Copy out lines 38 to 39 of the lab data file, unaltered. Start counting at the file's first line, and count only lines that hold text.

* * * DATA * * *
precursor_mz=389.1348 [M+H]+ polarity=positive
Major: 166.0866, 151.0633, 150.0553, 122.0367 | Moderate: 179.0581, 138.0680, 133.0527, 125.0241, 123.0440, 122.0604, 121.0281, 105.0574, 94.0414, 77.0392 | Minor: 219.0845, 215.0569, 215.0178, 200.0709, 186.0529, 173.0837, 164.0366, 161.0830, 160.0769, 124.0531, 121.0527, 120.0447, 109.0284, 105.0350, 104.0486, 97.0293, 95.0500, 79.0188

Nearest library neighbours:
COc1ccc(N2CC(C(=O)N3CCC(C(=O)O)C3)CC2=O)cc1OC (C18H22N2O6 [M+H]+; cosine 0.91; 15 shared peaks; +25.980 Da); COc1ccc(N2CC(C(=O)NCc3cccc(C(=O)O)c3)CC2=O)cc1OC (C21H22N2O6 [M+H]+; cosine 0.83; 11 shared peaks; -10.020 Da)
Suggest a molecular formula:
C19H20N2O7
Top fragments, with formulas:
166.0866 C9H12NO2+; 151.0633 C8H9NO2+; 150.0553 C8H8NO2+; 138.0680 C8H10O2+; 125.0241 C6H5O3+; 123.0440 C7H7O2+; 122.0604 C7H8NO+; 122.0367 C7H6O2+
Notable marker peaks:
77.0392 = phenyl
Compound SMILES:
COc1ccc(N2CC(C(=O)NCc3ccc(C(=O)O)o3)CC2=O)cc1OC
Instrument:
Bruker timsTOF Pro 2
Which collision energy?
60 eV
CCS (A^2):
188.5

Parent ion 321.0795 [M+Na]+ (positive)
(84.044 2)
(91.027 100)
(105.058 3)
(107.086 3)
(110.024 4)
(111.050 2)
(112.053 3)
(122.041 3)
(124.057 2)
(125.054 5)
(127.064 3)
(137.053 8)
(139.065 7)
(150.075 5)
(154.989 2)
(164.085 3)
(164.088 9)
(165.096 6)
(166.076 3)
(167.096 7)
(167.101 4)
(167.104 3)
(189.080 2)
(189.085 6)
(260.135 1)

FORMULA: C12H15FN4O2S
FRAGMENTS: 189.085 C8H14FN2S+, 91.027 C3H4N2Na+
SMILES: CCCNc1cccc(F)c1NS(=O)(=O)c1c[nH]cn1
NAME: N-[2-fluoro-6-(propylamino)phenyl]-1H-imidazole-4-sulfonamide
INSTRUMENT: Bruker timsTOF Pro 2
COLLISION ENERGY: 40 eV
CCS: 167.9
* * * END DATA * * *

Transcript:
(166.076 3)
(167.096 7)